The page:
"I wasn't a number two – Brabham was a two-car team," says Patrese. "Of course, it's normal that when a driver is in a team for more years and is a world champion, as Nelson was, then there is a lot of attention on him. But inside the team there was never the feeling that I was the second car. I have no complaints and had plenty of opportunities.
"I always had a good relationship with Nelson and there was a very good atmosphere in the team. We competed strongly against each other, but from a friendship point of view it was always very good."
With Piquet focusing on the BMW-engined BT50, save for two outings in the BT49D in South America, Patrese excelled in the Cosworth car in the first part of the season. The South African and Belgian Grands Prix, where he raced the BT50, resulted in non-finishes, but a third place at Long Beach driving the BT49C, after crashing his primary car in practice, set the ball rolling. Then came the crowning glory of his career, victory at Monaco.
The circumstances of those amazing final laps at Monaco are dissected in detail in the 1982 special of AUTOSPORT, but the bare facts of it are that Patrese spun away the lead on the penultimate lap, bump-started the car and then found himself back in the lead after Pironi and Andrea de Cesaris ran out of fuel.
"The first grand prix win is always a relief, especially if you have had other occasions that you missed out on because of bad luck," says Patrese. "To win the Monaco Grand Prix in the days when Princess Grace was still there, with the big gala in the evening, is something that is very much alive in my memory. I don't think that you would get the same feeling today, even though it's the most prestigious race to win. Unfortunately, 1982 was the last race that Princess Grace was at because she had her accident in the autumn."
Patrese followed Piquet home in Canada, and with another lap would likely have won the race as the lead Brabham ground to a halt, out of fuel, just after taking the flag. This thirstiness played a part in the decision in the second half of the year to introduce mid-race pitstops, although primarily it was motivated by pure performance. In Germany, Patrese lasted long enough to make a pitstop for fuel from the lead and re-emerge still in first place.
"When we had more than 200 litres at the start of the race, it was very difficult," says Patrese. "As we see in F1 today, you are much slower and the cars are difficult to drive. But today, all of the materials are so much better so the car is not so bad. In my day, you had to be very careful not to wear the brakes too much.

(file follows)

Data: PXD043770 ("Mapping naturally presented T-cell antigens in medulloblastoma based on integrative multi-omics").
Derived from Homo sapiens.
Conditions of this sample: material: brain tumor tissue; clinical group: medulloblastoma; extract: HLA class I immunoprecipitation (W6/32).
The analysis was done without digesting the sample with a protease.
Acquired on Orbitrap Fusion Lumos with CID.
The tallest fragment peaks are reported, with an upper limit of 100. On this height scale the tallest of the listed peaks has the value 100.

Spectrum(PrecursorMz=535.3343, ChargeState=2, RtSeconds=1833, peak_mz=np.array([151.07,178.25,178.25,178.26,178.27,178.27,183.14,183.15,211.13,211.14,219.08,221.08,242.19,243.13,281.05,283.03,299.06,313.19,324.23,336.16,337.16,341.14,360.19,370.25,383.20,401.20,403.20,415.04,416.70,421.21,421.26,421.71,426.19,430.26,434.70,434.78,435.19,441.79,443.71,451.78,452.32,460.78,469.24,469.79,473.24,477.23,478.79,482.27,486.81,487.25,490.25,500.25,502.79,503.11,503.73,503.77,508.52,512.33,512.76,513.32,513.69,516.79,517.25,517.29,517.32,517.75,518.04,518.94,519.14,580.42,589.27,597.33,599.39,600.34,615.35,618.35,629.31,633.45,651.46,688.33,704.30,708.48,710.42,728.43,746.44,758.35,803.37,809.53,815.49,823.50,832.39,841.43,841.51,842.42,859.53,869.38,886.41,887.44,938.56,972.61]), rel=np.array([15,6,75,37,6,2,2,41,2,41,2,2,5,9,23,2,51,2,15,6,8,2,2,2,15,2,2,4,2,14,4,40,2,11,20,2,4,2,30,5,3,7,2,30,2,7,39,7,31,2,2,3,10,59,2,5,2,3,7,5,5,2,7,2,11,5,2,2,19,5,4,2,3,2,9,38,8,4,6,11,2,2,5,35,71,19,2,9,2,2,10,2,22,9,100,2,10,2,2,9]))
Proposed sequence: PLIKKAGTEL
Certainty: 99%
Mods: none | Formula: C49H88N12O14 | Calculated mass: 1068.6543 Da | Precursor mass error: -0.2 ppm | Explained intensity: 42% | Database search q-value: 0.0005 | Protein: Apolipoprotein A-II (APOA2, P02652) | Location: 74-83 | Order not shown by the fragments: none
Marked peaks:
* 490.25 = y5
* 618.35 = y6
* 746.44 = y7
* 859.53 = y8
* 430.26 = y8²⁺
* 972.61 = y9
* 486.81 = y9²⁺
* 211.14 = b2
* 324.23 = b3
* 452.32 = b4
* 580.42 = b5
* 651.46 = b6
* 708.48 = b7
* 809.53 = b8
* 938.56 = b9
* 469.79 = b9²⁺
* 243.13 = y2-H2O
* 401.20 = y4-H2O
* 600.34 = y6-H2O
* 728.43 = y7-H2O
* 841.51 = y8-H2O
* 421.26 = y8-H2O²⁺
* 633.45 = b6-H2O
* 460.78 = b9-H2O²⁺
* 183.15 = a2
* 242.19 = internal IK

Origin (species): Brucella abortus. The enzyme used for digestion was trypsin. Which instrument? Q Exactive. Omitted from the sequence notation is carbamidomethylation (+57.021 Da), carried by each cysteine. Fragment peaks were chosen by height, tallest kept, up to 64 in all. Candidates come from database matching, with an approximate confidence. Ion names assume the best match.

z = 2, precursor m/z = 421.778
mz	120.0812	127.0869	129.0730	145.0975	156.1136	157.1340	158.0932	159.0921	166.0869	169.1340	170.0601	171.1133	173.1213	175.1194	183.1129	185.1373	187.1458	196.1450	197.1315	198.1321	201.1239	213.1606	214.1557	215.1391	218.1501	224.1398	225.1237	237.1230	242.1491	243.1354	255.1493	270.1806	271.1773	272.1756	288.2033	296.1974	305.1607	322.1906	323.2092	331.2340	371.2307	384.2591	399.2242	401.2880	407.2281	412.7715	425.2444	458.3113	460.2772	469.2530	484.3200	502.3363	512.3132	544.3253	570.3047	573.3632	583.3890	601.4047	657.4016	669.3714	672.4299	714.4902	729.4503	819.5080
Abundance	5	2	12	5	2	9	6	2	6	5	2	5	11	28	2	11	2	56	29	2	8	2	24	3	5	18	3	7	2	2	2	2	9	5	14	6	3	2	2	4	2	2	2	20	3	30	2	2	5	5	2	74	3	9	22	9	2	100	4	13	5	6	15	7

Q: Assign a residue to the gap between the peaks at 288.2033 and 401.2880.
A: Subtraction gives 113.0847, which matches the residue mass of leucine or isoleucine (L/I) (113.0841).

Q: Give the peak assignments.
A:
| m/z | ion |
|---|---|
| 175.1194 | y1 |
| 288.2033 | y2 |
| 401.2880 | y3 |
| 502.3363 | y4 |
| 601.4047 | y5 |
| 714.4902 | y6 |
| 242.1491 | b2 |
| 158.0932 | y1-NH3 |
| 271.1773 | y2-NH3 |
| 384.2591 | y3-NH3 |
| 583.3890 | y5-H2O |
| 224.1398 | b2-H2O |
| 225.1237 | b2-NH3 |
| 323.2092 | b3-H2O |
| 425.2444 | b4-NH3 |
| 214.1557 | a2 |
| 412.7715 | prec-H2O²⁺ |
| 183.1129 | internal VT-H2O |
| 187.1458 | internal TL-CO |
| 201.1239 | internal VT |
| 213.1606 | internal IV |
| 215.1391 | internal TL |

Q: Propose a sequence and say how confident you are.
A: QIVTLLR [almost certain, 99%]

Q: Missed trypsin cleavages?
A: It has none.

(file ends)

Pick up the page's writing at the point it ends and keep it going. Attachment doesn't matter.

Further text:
"Gordon [Murray] had the idea that we could start on half tanks and refuel in the middle of the race. So without anyone knowing about it, we tried it secretly in a test at Donington Park, and made a simulation of the race, which worked very well. When we arrived at a race with the system, everyone was surprised."
Patrese might have won in Austria using the refuelling trick, only for his BMW engine to grenade itself, coating his rear wheels in oil and sending him spinning off the track. That was pretty much par for the course in the final eight races of 1982. But despite what happened, both to his title chances and with the tragedies of the season, Patrese looks back on that year fondly.
"I always enjoyed it during my career, but 1982 was one of the best because I has my first grand prix win," he recalls. "Brabham was a fantastic team with people like Mr Ecclestone, Gordon Murray, and mechanics such as Charlie Whiting and Herbie Blash, who are still in F1.
"There was a feeling of sadness, of course, because of the loss of Gilles [Villeneuve], Pironi's accident and everything else that that happened. But racing drivers don't think about these things much, they just get back in the car and drive. We were very concentrated on our business.
"If you want to drive a car quickly, you can't think about the bad things that can, and did, happen and that can still happen now in an F1 car."
Patrese ended that year with a tally of just 23 points, albeit only 26 behind Rosberg, and down in 10th place in the championship. But his success in 1982 laid the foundations for his long career. The following year, some bad luck early in the season and his infamous crash at Imola while leading, again meant that he couldn't gun for the title.
Ultimately, even though he finished second in the title race to Nigel Mansell a decade later, Patrese arguably never had a better chance of being champion than he did in 1982.
© Autosport magazine - Reproduced with permission